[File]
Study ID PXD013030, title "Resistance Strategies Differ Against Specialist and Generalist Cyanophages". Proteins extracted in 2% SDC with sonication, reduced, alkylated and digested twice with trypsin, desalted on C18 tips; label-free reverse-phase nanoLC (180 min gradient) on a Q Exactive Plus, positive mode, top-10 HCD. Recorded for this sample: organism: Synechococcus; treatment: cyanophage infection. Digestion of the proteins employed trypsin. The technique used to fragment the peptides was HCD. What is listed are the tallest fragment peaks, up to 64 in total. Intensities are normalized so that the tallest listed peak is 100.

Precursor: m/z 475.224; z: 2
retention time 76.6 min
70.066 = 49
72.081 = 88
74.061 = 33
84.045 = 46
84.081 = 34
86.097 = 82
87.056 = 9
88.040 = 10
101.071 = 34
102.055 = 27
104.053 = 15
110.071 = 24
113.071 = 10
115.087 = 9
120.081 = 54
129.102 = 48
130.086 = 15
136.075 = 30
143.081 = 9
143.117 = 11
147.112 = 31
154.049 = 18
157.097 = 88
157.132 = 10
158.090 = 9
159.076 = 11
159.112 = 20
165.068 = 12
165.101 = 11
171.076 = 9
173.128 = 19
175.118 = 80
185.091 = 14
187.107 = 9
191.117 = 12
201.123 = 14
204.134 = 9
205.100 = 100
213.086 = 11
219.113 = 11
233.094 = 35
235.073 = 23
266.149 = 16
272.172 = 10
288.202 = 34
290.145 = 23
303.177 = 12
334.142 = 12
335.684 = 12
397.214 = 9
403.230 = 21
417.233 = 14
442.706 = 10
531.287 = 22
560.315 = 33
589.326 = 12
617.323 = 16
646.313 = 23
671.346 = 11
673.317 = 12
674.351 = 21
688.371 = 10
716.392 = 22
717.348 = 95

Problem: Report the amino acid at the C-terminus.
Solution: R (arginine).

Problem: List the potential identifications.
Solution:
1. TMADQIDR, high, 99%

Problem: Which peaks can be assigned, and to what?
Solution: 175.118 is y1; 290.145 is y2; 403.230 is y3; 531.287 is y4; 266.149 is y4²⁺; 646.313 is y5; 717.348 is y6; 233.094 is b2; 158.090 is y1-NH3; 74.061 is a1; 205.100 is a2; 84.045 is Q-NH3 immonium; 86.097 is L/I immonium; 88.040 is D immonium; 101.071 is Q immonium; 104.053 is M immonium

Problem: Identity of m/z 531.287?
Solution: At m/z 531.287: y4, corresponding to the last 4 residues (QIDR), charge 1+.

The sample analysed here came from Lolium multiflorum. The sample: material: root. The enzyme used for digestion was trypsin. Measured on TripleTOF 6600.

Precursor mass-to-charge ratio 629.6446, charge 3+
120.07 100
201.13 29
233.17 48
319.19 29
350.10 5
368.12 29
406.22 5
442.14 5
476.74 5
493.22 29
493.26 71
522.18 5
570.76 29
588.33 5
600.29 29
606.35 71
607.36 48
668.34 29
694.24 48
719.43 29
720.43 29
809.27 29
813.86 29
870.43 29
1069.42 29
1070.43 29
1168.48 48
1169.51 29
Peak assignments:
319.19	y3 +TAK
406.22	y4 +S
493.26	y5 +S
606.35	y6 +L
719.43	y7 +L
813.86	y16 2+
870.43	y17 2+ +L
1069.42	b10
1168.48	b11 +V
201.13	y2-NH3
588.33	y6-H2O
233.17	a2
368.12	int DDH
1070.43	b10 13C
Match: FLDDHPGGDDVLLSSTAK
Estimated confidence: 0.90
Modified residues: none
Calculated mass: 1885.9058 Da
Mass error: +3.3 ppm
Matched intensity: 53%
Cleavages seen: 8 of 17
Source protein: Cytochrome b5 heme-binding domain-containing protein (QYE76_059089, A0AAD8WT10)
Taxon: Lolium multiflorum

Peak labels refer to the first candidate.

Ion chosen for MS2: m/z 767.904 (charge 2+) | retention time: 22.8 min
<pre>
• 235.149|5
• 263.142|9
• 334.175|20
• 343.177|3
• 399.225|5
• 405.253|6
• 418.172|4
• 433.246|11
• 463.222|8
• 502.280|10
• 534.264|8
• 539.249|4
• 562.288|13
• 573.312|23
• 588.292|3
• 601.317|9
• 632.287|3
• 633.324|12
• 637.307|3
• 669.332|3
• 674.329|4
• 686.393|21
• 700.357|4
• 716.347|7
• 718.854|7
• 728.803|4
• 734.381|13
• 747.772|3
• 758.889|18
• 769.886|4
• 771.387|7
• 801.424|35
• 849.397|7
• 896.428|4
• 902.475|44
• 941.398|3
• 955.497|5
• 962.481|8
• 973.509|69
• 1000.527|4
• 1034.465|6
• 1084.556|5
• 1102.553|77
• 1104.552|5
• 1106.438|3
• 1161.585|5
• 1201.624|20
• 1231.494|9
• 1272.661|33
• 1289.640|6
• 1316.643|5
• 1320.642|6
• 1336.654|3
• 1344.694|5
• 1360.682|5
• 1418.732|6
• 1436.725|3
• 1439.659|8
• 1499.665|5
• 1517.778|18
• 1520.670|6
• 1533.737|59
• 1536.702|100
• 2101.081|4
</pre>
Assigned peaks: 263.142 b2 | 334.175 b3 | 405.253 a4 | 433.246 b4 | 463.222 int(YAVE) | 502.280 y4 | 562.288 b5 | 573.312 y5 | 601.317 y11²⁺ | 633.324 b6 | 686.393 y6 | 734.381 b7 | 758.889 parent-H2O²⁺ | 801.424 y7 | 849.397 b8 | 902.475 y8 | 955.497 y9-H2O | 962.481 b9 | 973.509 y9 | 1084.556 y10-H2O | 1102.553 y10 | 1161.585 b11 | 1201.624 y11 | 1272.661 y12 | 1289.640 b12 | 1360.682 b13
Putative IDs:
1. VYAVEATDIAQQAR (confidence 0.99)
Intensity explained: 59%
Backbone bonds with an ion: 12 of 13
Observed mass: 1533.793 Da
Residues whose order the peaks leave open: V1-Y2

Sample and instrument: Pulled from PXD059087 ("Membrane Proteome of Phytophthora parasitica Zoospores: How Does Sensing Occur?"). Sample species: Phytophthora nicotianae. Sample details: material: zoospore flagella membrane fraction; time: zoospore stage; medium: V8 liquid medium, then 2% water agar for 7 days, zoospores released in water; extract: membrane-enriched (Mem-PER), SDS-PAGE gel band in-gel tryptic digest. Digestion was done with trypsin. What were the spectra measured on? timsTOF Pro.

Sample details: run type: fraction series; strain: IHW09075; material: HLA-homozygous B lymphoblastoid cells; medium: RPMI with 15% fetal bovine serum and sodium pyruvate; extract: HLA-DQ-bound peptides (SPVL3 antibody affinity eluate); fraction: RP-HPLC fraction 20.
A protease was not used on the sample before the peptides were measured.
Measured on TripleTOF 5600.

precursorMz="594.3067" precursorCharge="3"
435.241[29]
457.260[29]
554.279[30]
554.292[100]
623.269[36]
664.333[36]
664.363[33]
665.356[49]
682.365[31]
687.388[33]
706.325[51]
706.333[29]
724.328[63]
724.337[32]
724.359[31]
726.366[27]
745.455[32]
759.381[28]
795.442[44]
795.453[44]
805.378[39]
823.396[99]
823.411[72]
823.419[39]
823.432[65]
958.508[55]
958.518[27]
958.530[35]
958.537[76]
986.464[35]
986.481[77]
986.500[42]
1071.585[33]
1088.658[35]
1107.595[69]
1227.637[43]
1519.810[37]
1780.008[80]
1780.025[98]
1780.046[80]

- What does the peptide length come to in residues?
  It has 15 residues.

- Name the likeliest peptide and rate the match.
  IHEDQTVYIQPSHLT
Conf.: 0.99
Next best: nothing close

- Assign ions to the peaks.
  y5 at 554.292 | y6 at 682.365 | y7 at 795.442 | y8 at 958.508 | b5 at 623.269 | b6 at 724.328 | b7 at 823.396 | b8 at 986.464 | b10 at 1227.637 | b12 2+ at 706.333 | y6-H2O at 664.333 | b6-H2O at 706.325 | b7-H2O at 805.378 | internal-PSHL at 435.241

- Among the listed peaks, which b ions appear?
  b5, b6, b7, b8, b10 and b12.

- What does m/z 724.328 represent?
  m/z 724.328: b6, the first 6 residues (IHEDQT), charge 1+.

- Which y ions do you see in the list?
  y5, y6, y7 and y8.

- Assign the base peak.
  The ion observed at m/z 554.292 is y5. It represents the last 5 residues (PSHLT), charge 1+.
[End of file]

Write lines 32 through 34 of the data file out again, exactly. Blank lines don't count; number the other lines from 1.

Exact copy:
165.101 = 11
171.076 = 9
173.128 = 19